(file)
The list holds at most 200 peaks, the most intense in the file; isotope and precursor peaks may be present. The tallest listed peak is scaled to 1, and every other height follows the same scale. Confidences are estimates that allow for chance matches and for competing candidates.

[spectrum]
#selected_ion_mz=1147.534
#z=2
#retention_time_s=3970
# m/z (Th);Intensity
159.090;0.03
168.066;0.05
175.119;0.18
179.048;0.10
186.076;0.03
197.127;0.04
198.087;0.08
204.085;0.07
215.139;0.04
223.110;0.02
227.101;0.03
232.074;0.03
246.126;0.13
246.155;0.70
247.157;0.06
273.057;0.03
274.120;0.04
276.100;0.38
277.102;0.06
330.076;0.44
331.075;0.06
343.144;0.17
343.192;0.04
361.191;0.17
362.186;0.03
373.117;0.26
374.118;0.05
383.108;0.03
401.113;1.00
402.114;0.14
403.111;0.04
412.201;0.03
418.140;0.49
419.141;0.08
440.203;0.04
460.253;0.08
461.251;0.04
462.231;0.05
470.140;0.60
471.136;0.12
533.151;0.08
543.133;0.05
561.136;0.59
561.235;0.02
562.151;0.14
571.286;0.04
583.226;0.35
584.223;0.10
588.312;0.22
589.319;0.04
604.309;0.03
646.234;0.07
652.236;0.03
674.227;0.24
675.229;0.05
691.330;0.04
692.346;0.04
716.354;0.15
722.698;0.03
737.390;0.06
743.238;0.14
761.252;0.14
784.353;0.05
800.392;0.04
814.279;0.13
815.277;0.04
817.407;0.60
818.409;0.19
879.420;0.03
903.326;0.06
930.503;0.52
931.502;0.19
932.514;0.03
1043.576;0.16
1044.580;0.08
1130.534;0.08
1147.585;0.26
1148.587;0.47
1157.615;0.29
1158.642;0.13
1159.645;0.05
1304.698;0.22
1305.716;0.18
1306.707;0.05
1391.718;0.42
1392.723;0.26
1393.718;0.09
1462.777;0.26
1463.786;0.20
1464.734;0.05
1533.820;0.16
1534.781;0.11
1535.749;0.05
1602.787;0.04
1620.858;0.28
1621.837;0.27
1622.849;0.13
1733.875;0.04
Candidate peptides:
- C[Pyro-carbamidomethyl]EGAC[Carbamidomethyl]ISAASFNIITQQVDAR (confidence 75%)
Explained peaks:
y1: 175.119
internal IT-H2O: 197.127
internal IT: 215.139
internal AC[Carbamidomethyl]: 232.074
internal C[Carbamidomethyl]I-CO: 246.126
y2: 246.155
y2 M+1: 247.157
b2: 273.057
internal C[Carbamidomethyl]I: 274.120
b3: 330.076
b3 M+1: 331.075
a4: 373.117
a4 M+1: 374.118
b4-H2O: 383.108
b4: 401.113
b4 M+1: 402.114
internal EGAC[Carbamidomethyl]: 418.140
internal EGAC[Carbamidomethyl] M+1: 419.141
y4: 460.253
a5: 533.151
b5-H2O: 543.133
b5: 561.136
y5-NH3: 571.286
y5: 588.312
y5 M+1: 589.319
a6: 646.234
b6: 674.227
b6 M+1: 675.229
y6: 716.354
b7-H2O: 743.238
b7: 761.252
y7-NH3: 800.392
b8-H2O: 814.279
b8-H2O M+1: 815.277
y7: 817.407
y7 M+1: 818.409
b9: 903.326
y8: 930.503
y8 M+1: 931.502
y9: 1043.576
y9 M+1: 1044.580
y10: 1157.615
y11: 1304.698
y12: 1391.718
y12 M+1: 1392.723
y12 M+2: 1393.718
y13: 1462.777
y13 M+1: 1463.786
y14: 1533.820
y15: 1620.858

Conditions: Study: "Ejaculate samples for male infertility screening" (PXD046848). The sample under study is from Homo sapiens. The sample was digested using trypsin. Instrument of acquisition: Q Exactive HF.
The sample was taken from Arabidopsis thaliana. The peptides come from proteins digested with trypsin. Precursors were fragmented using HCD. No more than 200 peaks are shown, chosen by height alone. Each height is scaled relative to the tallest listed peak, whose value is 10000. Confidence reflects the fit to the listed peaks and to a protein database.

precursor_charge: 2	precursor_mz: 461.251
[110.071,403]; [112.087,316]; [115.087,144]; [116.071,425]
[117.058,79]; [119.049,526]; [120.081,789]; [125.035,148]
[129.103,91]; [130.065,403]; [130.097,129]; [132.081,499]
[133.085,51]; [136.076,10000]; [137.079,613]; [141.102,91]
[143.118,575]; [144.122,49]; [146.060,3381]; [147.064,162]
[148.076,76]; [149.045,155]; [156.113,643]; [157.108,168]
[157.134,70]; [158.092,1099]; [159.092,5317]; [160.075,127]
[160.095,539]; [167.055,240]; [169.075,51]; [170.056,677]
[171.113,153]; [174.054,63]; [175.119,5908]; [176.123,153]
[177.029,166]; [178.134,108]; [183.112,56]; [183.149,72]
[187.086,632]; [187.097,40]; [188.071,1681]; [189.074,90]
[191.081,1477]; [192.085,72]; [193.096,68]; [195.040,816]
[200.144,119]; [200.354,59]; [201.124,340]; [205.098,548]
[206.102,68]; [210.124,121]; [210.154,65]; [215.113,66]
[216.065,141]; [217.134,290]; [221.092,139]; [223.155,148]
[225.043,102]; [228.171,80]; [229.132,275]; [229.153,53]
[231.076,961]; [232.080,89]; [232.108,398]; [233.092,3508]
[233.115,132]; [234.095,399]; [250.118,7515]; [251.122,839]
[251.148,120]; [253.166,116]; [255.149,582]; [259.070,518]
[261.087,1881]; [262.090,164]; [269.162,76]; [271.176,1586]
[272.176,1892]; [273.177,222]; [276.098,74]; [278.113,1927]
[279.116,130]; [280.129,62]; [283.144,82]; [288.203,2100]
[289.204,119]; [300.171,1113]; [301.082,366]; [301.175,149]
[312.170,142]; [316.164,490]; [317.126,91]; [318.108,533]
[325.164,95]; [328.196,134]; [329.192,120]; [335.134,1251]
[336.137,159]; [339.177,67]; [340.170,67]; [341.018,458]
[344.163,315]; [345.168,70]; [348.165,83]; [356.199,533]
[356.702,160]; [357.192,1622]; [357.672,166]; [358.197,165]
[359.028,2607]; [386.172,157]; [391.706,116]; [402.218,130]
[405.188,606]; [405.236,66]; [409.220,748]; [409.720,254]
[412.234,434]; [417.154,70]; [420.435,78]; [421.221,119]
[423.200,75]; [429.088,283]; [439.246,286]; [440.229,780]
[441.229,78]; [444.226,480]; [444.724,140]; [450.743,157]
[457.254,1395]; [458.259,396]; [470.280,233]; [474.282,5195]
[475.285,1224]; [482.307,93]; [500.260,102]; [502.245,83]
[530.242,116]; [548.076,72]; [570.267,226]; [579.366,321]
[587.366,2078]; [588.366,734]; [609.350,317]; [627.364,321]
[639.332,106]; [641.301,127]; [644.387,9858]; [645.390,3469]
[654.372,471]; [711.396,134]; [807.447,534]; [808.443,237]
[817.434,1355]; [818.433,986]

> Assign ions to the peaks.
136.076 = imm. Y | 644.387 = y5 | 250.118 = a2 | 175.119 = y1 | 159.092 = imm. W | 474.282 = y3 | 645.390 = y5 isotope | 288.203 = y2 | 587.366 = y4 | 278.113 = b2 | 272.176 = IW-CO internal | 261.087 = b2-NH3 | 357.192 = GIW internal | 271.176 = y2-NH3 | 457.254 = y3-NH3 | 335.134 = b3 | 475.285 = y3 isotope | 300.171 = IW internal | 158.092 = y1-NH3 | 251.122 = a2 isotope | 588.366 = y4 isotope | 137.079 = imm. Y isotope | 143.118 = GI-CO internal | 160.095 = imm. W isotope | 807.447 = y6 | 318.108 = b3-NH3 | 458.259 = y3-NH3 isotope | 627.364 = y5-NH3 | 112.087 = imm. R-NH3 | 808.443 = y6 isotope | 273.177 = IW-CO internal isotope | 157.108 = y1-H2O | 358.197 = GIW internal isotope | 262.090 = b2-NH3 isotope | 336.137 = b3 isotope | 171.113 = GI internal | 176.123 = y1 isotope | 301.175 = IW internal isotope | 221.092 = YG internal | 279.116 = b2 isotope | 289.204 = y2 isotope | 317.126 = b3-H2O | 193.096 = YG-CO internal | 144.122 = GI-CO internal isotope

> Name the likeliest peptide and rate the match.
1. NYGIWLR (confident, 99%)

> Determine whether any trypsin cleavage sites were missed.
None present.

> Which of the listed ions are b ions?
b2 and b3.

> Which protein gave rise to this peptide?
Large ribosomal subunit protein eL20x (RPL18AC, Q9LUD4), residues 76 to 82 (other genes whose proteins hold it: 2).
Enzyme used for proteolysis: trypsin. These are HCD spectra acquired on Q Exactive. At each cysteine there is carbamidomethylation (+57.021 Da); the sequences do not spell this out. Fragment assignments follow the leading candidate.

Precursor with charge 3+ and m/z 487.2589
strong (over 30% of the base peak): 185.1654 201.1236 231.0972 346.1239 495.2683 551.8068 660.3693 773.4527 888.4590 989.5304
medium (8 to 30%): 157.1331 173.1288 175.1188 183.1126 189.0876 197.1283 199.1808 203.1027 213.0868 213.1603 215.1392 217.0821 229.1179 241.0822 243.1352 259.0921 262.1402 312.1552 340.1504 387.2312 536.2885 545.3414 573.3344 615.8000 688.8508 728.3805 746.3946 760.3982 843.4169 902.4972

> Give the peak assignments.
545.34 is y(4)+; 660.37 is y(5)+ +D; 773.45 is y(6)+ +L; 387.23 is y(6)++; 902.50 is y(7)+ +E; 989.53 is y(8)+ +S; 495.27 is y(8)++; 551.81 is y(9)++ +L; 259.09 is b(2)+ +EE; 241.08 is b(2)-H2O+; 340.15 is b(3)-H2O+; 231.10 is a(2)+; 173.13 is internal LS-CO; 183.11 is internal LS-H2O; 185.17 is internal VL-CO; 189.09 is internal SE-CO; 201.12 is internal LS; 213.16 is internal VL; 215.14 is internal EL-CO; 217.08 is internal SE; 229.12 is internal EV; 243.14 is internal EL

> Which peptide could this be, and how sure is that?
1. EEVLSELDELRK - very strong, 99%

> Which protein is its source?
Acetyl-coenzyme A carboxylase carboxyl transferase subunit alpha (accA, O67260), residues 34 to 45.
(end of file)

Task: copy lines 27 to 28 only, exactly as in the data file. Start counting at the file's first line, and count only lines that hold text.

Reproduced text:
331.075;0.06
343.144;0.17